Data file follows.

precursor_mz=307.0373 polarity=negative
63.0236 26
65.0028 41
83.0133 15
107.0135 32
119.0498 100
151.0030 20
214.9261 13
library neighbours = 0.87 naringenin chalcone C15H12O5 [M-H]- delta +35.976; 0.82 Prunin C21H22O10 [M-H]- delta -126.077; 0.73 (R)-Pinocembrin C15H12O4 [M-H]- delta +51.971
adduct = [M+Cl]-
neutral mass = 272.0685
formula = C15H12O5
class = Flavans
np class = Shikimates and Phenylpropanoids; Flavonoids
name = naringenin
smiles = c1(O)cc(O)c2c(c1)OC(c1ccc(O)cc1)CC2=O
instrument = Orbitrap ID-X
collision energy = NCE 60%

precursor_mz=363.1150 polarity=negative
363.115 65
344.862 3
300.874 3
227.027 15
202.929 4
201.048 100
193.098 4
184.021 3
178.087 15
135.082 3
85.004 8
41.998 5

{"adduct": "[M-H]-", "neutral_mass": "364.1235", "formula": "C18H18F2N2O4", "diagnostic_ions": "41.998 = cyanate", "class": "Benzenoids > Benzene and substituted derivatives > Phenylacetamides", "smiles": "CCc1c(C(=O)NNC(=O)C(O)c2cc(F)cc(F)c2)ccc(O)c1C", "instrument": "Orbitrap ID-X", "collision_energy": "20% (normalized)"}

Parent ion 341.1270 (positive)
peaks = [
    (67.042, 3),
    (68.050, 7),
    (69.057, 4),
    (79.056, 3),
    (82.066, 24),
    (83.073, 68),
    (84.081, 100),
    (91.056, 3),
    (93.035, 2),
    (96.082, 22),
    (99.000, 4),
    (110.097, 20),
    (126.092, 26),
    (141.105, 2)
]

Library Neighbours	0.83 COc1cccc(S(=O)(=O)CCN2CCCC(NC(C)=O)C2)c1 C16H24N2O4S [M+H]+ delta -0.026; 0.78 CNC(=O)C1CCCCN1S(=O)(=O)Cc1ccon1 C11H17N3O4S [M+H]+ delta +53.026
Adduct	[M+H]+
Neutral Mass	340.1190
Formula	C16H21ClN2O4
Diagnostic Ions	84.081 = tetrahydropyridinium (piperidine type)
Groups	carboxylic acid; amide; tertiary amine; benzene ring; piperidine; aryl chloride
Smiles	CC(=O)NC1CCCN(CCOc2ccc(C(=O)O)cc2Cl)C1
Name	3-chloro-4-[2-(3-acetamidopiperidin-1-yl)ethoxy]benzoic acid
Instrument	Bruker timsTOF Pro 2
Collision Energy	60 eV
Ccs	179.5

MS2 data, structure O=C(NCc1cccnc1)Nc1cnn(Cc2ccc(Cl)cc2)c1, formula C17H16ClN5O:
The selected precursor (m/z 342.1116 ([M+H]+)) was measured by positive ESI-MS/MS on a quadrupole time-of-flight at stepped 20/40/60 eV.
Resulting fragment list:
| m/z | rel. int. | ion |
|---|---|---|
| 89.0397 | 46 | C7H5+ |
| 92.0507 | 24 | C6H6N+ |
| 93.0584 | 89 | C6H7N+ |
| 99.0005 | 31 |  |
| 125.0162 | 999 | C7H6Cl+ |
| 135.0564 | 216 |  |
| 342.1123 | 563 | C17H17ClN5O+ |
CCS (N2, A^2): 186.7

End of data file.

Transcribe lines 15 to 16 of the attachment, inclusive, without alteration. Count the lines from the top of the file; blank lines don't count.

name = naringenin
smiles = c1(O)cc(O)c2c(c1)OC(c1ccc(O)cc1)CC2=O